Winning isn’t everything. It’s the only thing. —Vince Lombardi
If you want to find Truth you must rid yourself of the desire for victory. —Rebbe Nachman of Breslov
Rebbe Nachman teaches that the urge to be victorious is a trait that cannot co-exist with truth. He says that a person who yearns to understand and experience truth, must discard her desire for winning.
But competition is what drives this world (and the economy, nations, and many individuals.) Besting others, at sport, politics or war, seems to be what this grand race called life is all about. Isn’t it?
If you’ve ever longed to win you’ve bought into the “immortal champion” myth. That is, if you win, you’ll be a happy victor – forever.
But how happy are we really when we discover that the thrill of victory is fleeting? The smiling response to a wall full of trophies isn’t so hot compared to the radical happiness of the triumphal moment. A victorious memory offers even a more anemic emotion. Winning fades. It ends. And so do champions.
There Is Eternal Victory
In Hebrew, the word for victory, netzach, also means eternal. True victory is eternal and can only exist when Truth is at its core. Snagging that Pulitzer or blue ribbon away from your arch rival, winning a debate, or acing a game of tennis are not Truths, but mere truth-smithereens, leftovers from the shattering of the vessels of Creation.
It’s easy to kid ourselves that winning is everything or even the only thing, but our souls know better. When we let go of our urge to win, we let go of a lot of falsehoods, too.
We emerge truthfully victorious.
1. You are listening to your lunch companion’s argument. She posted the same thing on Facebook just that morning. But she is wrong. Totally, utterly wrong. And you are just the person to tell her.
But sometimes, even most of the time, getting along with someone, avoiding a fight, is of a higher order of truth than proving them wrong. Even when you’re right. So, you hear her out, silently agree to disagree, and talk about something else.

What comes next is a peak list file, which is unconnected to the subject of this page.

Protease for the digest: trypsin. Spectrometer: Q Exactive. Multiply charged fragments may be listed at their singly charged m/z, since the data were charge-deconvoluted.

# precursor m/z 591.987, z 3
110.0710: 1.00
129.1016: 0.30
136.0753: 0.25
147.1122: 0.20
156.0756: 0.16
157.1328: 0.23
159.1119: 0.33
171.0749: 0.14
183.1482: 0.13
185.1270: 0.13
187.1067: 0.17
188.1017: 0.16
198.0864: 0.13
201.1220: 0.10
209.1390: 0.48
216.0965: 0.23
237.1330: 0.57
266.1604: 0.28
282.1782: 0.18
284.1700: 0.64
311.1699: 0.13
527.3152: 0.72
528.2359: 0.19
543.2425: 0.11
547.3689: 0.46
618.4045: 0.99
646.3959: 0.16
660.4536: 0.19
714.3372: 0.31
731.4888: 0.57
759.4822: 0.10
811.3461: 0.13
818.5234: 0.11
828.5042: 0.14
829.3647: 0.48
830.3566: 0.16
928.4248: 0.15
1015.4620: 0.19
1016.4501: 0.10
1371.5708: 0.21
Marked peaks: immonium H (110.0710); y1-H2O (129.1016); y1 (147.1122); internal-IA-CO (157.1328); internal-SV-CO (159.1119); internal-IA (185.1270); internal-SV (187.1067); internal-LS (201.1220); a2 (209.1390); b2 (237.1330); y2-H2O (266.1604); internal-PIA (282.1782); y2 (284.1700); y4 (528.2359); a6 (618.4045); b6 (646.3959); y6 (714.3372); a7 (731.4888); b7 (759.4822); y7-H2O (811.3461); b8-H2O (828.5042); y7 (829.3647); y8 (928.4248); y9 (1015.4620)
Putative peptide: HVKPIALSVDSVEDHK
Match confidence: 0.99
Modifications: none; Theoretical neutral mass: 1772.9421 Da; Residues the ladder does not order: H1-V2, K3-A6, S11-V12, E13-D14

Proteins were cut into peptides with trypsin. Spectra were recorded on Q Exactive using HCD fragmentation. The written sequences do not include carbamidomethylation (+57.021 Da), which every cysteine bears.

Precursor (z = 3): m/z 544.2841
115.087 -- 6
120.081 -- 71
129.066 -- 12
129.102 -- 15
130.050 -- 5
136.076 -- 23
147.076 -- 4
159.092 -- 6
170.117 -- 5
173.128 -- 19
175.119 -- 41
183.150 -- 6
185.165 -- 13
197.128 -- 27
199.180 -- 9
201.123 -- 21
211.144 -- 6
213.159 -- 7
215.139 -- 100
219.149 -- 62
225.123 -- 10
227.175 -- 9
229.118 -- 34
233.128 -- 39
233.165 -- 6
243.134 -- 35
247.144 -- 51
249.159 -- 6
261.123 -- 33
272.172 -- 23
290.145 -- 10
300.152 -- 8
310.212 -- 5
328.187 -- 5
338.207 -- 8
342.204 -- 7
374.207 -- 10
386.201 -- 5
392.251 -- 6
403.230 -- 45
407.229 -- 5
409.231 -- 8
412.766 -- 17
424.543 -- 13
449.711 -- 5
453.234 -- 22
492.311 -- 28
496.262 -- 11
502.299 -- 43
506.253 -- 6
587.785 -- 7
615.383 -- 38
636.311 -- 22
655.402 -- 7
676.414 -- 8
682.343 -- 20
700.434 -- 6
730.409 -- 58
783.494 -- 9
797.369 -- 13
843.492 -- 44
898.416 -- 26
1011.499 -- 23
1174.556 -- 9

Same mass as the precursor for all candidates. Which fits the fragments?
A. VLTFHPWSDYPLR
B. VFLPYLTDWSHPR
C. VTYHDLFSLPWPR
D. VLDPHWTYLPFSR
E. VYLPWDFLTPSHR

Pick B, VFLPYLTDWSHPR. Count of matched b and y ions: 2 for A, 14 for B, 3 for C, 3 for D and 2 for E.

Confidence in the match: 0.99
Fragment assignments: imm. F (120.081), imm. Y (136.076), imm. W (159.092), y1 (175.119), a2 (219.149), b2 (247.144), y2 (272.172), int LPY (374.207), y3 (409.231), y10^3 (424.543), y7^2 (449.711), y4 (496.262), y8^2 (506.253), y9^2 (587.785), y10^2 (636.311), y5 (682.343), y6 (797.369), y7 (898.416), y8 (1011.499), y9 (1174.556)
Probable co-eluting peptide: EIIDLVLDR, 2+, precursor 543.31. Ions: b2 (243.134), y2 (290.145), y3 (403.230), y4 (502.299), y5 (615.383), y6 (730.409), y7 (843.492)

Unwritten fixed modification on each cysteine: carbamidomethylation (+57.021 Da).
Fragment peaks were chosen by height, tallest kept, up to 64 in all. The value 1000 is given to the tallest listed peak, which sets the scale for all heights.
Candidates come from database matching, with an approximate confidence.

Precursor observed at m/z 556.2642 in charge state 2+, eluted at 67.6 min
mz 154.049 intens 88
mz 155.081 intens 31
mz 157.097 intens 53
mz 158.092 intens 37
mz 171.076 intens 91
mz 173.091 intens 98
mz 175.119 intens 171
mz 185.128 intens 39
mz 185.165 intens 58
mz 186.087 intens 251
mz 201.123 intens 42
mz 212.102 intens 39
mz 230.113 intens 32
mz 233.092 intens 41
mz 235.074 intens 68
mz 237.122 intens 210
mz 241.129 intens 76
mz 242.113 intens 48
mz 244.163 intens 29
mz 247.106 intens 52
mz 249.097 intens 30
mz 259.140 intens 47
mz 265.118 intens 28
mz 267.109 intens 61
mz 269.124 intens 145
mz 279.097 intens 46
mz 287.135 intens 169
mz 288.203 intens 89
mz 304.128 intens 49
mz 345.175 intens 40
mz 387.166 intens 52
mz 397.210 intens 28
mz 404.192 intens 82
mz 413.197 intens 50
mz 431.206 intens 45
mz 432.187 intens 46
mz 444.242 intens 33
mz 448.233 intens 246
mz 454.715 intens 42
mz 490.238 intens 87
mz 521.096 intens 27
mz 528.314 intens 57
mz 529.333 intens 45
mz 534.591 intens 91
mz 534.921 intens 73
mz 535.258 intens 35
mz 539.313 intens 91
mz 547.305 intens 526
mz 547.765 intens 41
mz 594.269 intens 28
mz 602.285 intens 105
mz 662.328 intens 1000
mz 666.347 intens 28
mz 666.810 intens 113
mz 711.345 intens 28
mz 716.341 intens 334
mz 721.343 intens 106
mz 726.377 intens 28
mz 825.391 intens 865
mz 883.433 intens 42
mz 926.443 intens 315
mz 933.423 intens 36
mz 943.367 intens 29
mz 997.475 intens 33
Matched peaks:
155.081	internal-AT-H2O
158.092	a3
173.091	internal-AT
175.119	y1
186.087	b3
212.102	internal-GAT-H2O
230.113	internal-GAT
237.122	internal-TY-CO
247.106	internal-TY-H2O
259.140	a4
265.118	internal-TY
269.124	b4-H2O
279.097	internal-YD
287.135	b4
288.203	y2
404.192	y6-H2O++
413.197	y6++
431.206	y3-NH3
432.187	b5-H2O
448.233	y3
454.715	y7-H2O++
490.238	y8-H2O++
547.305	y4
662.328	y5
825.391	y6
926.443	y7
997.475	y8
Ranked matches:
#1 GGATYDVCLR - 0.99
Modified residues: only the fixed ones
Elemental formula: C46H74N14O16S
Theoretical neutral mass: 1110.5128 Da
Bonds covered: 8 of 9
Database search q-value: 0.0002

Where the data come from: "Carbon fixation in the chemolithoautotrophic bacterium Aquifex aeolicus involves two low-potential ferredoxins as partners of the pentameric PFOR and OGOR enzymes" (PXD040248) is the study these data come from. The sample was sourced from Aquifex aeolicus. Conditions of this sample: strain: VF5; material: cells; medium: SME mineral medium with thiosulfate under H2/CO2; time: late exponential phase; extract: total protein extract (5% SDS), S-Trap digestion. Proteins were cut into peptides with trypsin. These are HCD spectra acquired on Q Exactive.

2. You have heavily invested time in a project. Your colleague, who doesn’t have your expertise, wants to present it at the meeting her way. You explain, gently, that experience shows there is one right way to do this. She balks. You say, “You know what? Let’s try it your way. Maybe it could work.”
You lose the deal. You believe it was largely because of her presentation style. You put your arm around her and say, “You know, don’t feel like this is all your doing. There are probably a few reasons we didn’t pull that off.”
You attain an eternal victory, a victory of your better nature.
3. You and your fill-in-the-blank (spouse, mother, sister) are arguing. You are so hurt and angry that you barely remember who you are. Instead of hammering out the “truth” you grab for the “Truth.”
You give in a bit for the sake of peace and are surprised to realize that you aren’t a coward, you aren’t an appeaser; instead you are a soul who wants to connect to a slice of eternal victory and is willing to do it even if it costs a bit of your pride.
But there’s more.
Not making your life about pursuing victory and victory’s extrinsic reward, offers you a kind of serenity that a thousand other wins can never give you. Only Truth can bring us to Peace.
And Peace unlocks the Geulah.